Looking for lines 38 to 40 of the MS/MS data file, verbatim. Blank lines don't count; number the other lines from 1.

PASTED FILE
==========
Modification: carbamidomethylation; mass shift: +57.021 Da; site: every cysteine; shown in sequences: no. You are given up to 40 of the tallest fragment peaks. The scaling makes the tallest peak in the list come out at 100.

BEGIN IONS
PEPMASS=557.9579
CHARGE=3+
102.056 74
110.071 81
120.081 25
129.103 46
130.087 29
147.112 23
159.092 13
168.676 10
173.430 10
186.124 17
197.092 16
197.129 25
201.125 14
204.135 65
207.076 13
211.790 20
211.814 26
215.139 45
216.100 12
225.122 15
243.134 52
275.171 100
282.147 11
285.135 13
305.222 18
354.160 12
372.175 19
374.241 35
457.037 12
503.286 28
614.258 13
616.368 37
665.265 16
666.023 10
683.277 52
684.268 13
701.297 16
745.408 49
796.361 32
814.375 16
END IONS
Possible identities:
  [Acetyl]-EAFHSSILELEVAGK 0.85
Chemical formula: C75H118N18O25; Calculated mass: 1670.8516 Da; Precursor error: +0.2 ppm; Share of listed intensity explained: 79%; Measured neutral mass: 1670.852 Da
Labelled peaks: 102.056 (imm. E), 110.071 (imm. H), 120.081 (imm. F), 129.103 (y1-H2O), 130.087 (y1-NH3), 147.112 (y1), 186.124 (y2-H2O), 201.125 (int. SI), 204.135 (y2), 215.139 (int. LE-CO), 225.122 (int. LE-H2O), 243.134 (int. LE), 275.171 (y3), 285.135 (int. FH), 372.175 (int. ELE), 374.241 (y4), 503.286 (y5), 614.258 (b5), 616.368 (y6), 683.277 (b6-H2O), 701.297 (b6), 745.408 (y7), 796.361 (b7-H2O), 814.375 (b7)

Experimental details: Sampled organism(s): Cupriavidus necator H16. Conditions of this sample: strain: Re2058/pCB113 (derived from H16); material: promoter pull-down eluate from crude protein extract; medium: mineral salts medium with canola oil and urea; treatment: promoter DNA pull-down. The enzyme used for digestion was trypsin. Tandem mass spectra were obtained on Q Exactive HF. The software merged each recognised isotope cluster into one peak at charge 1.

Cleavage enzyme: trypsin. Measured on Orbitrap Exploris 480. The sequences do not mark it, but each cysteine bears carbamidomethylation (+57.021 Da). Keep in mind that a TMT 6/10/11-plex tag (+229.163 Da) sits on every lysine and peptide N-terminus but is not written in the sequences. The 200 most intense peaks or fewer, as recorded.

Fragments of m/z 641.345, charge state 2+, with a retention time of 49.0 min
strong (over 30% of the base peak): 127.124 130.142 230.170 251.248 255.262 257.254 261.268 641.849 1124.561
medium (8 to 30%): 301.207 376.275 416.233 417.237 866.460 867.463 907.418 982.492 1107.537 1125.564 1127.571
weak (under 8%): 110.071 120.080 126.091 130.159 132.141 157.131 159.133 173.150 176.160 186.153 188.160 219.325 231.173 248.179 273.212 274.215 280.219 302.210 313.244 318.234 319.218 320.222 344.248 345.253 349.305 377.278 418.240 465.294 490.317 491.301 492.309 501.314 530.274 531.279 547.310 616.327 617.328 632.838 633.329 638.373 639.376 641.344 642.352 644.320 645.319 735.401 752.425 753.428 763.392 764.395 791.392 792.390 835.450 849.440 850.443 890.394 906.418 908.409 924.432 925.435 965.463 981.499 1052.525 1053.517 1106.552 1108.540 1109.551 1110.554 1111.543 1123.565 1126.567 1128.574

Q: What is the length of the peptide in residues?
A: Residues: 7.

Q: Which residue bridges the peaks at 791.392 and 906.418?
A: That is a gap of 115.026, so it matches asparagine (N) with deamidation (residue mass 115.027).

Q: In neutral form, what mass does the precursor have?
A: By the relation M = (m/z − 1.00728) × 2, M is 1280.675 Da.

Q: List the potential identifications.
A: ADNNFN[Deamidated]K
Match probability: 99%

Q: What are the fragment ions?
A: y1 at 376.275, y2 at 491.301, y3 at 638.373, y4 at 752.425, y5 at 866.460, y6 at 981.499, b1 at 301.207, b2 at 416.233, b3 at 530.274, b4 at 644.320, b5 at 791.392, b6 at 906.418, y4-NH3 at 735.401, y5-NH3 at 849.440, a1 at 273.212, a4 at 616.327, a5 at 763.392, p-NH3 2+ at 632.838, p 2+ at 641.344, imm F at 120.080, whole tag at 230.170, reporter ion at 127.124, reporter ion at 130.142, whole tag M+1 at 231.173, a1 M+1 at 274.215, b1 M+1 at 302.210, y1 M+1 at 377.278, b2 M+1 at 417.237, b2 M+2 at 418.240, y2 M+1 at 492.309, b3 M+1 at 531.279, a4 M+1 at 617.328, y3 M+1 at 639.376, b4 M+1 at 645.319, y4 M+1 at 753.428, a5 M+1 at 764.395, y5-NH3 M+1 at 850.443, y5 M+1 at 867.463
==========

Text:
666.023 10
683.277 52
684.268 13